Australia has a positive and constructive relationship with the Czech Republic. We are like-minded on many international policy issues and share strong people-to-people links.
Since the Second World War, there have been two major waves of immigration: after the communist takeover of Czechoslovakia in 1948, and following Soviet occupation in 1968. According to 2006 census figures, around 21,000 Australians identify themselves as having Czech ancestry. The largest proportion of the Czech-born population (around 40 per cent) resides in New South Wales.
Responsibility for diplomatic relations with the Czech Republic rests with the Australian Embassy in Warsaw. Australia's Ambassador to Poland is also accredited to the Czech Republic. Visa and migration issues are handled by the Department of Immigration and Citizenship office in Vienna. Australia maintains an Austrade-managed Consulate in Prague, headed by an Honorary Consul. The Czech Republic maintains an Embassy in Canberra, Consulates-General in Sydney and Melbourne and Consulates in Adelaide, Perth and Lewisham (Tasmania).
The Hon Alexander Downer MP, then Minister for Foreign Affairs, visited the Czech Republic from 14-15 September 2005. This was the first visit by an Australian Foreign Minister to the Czech Republic since its formation in 1993. In Prague, Mr Downer met with then Foreign Minister Svoboda, Speaker Zaoralek, then Defence Minister Kuhnl and Mayor of Prague Bem. More recent high-level visits have included travel to Prague in 2007 by Her Excellency Professor Marie Bashir AC, CVO, Governor of New South Wales, and the July 2011 visit to Melbourne by Czech Deputy Trade and Industry Minister, Milan Hovorka.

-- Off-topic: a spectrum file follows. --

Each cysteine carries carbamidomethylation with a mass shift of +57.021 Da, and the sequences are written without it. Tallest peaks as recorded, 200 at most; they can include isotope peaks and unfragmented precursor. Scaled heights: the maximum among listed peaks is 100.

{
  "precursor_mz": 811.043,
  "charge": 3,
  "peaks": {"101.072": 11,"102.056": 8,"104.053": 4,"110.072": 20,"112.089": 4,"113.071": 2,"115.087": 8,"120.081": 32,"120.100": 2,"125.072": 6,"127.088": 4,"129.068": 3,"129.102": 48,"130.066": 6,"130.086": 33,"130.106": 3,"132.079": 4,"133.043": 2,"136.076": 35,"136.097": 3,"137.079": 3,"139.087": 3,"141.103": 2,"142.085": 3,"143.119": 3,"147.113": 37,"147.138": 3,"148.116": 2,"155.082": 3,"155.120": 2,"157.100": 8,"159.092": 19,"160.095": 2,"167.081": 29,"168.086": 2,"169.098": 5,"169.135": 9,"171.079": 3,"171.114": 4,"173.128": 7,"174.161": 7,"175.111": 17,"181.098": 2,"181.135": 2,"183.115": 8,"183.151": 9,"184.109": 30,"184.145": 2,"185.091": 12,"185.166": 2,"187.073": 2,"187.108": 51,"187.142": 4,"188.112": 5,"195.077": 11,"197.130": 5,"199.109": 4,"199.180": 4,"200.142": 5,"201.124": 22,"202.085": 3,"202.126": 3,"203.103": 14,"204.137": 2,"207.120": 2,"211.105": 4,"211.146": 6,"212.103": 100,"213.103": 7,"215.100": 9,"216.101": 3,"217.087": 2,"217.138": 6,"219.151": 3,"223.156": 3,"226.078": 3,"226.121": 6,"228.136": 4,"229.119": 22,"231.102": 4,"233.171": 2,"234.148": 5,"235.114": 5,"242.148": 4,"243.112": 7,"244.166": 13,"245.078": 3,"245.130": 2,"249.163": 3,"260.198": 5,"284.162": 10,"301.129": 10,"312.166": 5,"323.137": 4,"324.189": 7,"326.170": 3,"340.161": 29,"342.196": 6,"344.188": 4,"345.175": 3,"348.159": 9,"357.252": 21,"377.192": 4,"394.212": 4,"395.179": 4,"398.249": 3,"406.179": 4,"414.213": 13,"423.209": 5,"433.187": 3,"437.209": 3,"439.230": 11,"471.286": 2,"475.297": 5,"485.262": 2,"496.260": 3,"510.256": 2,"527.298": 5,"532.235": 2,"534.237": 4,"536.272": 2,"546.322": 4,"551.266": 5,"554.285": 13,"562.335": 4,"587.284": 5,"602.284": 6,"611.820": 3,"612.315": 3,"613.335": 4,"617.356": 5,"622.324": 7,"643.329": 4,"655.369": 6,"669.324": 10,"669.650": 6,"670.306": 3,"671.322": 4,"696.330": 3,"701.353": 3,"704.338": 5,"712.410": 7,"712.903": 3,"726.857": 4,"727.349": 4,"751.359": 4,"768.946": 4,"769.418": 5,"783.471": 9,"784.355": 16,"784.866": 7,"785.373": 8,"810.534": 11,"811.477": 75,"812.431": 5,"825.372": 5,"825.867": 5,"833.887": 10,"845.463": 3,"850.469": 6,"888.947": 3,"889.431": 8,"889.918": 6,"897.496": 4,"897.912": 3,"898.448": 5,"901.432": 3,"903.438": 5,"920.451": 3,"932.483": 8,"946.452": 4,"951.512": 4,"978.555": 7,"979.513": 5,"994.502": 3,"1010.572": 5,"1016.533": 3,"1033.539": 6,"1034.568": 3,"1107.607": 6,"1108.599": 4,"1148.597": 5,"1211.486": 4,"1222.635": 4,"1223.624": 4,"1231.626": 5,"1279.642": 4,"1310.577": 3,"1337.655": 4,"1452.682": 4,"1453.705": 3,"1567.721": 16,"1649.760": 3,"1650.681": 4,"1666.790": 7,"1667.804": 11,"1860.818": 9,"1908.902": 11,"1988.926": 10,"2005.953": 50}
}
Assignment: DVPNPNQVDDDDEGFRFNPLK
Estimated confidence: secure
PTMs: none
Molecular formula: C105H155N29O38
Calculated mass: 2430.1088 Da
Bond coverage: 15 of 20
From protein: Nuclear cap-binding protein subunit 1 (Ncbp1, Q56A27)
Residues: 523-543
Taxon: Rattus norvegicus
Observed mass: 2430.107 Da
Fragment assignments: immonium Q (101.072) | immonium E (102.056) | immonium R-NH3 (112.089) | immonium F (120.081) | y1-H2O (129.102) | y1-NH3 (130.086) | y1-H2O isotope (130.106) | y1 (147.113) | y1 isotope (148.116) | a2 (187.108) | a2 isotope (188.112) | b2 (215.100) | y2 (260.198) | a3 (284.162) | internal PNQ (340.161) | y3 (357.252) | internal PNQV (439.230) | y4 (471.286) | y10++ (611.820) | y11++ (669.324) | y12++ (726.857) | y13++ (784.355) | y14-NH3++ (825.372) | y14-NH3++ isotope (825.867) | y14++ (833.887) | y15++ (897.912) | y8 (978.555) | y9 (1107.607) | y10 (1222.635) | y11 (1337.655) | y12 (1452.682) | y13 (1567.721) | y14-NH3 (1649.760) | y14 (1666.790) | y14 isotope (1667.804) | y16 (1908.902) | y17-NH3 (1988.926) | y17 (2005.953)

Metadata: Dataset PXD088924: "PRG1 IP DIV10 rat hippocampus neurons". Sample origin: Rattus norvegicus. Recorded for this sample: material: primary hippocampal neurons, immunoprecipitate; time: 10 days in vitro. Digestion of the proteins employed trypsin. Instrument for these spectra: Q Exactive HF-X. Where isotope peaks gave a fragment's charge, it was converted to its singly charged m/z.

The framework for Australian commercial relations with the Czech Republic include an Investment Promotion and Protection Agreement and a Double Taxation Agreement, signed in 1994 and 1995 respectively. The Agreement between the Government of Australia and the Government of the Czech Republic on Cooperation in Peaceful Uses of Nuclear Energy and the Transfer of Nuclear Material entered into force in 2002. The Australian Transaction Reports and Analysis Centre (AUSTRAC) signed a Memorandum of Understanding with its Czech counterpart in May 2008 to allow Australian law enforcement and other Government agencies to receive vital financial intelligence from the Czech Republic. Australia and the Czech Republic implemented a bilateral Social Security Agreement on 1 July 2011.
Australian merchandise exports to the Czech Republic in 2011 were valued at A$114 million, rebounding strongly following a decline due to the global financial crisis. Although wool remains by far Australia's largest single export item (A$94 million), Australian exports are slowly diversifying; other export categories include: aircraft, spacecraft and parts; taps, cocks and valve; and alcoholic beverages. Imports from the Czech Republic over the same period totalled A$371 million and included: passenger motor vehicles; prams, toys, games and sporting goods; wood products; and electric plants and parts.